My retort to Georgetown Prof Patrick Deneen “What I saw in America” hilites the fallacy of reasoning in many Catholic intellectual circles of recent years, most egregiously in life issues in utero, but no less momentous for those surviving to birth, in economics:

    The Western capitalist system is based on logical positivist denial of apriorism, so dangerous it causes regular starvation on a massive scale

    see expat American Catholic College Prof Joshua Snyder commenting in Korea: “Don’t blame the market for the global food crisis”

    and EVERYONE (including sadly ACTON) omits the very true cause: usurious handling of irregular deposit money in the desperately dysfunctional banking system and system of international trade, that fails to adequately insure its participants from the moral hazards of the theory of value of the so-called “diamond-water paradox,” which economist Adam Smith pondered but was unable to solve.

    See translation into English of Jesús Huerta de Soto’s book ” Dinero, Crédito bancario y ciclos económicos” (Money, Bank Credit and economic Cycles) here,

    And lest some secularist wants to toot his horn on separation of Church and State, its not the Pope’s fault!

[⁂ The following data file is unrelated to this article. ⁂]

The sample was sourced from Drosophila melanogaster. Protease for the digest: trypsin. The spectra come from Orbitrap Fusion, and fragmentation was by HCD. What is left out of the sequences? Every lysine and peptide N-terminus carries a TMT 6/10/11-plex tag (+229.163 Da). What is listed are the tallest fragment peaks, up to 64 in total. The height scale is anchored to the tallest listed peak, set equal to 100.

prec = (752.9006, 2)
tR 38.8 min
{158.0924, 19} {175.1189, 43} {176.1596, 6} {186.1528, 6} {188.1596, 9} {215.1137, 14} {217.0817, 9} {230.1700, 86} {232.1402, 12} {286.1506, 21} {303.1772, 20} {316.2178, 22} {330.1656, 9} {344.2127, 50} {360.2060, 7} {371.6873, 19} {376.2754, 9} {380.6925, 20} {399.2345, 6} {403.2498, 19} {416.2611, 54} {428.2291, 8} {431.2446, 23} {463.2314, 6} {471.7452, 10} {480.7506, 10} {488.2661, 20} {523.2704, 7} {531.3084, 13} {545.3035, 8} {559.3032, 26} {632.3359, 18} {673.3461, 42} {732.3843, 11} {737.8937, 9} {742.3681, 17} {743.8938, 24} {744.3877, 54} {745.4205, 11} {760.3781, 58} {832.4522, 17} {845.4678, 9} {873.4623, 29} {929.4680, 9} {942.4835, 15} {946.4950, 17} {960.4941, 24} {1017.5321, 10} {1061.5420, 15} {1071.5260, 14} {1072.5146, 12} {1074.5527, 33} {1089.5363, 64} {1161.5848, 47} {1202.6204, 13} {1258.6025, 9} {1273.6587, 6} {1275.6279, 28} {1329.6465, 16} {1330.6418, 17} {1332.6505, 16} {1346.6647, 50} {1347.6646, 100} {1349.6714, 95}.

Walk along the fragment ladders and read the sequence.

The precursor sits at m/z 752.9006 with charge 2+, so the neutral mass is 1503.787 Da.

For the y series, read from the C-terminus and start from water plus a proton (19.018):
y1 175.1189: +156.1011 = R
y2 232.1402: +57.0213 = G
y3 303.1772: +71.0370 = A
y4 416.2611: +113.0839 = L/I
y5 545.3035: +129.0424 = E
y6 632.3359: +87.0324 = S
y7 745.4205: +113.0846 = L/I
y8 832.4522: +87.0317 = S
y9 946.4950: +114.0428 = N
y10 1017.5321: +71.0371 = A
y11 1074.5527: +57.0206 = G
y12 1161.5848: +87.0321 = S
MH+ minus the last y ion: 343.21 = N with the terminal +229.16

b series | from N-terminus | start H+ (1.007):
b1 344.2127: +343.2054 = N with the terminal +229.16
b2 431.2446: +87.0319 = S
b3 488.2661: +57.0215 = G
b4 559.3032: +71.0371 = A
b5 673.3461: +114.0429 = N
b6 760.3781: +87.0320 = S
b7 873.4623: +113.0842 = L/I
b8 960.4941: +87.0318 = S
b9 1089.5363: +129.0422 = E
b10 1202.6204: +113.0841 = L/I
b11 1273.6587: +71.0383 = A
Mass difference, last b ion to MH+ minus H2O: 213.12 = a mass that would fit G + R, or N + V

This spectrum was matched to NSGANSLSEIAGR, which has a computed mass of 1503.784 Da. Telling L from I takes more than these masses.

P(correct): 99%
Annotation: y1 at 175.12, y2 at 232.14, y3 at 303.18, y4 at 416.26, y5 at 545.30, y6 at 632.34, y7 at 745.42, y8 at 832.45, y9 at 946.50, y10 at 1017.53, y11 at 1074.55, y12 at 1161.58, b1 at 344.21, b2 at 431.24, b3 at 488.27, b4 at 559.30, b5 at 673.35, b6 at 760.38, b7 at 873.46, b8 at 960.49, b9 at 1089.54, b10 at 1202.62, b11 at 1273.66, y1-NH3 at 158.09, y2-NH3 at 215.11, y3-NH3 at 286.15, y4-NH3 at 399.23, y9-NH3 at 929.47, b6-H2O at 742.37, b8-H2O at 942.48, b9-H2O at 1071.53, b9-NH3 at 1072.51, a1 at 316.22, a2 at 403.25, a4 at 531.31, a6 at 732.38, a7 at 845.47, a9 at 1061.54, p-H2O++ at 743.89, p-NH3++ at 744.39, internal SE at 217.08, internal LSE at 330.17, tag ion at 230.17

Benedicts World Youth Day Palm Sunday homily just last month drew attention to the faithful on “the law corrupted” in his discourse on the fiduciary trust issues Jesus faced at the temple, the ‘spelunca latronum’ of populist political hissyfit fame:

    “Instead, commerce was prevailing – dealings legalized by the competent authority which, in its turn, profited from the merchants’ earnings. The merchants acted correctly, complying with the law in force, but the law itself was corrupt. “Covetousness… is idolatry”, the Letter to the Colossians says (3: 5). This was the idolatry Jesus came up against in the face of which he cites Isaiah: “My house shall be called a house of prayer” (Mt 21: 13; cf. Is 56: 7), and Jeremiah: “But you make it a den of robbers” (Mt 21: 13; cf. Jer 7: 11). Against the wrongly interpreted order, Jesus with his prophetic gesture defends the true order which is found in the Law and the Prophets.”